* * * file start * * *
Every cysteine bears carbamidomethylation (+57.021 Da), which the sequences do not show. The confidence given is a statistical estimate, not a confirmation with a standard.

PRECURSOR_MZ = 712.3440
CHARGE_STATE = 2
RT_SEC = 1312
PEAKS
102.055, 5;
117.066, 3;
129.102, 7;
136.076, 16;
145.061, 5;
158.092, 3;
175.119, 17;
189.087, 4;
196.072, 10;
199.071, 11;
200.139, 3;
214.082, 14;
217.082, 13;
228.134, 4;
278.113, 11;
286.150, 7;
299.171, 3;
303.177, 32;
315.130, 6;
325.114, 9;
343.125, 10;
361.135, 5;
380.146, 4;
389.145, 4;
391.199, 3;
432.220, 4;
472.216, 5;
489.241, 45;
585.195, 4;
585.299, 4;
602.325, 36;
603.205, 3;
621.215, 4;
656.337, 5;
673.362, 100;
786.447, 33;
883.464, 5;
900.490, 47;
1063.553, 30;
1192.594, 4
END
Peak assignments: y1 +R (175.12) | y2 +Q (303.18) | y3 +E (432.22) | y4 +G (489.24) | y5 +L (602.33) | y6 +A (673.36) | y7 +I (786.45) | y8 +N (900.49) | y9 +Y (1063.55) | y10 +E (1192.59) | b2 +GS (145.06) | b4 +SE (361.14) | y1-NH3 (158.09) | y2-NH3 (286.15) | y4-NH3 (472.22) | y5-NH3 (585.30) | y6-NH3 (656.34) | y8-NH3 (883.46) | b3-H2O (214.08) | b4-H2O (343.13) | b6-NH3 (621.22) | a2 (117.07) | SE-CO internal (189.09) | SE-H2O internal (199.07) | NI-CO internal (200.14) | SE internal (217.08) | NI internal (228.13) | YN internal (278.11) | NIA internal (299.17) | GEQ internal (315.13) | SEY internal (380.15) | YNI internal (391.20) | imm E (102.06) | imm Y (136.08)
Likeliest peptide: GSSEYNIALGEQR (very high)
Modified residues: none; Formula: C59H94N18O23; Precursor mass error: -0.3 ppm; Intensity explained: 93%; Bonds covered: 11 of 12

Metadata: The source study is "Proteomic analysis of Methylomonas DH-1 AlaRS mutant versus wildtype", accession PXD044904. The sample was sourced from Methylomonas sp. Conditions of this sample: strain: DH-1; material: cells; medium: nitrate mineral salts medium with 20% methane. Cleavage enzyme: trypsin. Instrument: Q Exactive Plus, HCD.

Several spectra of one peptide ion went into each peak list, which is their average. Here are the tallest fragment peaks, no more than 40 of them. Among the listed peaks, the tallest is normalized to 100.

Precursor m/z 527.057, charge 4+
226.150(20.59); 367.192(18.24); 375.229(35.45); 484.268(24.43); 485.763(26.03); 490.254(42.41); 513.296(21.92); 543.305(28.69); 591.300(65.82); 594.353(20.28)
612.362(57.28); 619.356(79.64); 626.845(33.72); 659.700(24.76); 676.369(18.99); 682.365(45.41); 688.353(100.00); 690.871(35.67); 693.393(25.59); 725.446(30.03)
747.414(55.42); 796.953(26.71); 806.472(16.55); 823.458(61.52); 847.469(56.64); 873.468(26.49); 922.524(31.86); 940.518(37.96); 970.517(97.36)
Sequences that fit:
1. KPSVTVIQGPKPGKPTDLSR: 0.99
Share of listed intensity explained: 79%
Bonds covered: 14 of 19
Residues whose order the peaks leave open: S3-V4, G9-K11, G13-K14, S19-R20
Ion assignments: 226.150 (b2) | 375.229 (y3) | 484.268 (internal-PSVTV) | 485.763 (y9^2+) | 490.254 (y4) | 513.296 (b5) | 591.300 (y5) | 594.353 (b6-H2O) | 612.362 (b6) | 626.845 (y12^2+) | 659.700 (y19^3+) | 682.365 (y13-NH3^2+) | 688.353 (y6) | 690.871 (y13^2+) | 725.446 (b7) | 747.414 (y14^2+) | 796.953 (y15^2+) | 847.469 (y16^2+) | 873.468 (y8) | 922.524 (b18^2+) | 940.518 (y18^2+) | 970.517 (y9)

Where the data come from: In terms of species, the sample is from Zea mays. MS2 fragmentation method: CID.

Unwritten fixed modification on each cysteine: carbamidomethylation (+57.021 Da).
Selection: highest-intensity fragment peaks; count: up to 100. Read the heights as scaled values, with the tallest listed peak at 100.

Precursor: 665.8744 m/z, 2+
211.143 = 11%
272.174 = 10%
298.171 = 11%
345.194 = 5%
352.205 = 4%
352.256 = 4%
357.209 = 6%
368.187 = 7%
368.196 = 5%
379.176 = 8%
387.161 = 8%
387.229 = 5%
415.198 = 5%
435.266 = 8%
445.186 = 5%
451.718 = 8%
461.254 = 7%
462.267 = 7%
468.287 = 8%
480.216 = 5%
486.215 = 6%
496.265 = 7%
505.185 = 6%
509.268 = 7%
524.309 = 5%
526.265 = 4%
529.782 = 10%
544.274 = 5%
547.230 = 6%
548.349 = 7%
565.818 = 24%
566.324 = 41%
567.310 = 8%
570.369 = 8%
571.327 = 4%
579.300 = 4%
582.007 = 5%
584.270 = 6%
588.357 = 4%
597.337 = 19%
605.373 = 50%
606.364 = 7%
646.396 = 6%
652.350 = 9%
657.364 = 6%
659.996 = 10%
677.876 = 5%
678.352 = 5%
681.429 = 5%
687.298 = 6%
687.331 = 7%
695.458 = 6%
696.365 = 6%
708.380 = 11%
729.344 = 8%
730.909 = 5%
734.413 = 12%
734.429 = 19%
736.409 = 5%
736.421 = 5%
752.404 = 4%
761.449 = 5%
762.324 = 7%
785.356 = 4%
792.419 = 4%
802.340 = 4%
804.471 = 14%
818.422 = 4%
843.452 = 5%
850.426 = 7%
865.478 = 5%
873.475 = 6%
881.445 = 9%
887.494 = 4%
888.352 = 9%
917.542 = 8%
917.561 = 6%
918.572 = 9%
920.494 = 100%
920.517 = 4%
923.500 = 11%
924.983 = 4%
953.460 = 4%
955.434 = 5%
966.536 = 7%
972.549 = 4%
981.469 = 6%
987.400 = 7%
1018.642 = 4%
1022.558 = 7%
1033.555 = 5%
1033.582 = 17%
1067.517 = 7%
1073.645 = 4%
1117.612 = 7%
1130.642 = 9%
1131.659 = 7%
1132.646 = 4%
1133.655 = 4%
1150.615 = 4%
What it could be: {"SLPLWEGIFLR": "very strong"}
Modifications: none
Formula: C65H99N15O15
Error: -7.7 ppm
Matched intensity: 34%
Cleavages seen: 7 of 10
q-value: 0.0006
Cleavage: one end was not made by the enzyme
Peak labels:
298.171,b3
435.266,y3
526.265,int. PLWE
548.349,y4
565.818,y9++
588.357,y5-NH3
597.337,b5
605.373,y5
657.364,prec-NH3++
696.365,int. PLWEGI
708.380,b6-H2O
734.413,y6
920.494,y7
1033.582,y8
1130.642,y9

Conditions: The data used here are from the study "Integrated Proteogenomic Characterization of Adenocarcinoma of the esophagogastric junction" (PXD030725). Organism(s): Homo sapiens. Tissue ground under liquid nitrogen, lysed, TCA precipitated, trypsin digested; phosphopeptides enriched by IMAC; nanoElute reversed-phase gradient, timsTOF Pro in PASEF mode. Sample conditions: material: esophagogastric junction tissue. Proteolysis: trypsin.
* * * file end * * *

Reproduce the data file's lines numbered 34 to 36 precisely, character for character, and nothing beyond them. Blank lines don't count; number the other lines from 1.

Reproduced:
585.195, 4;
585.299, 4;
602.325, 36;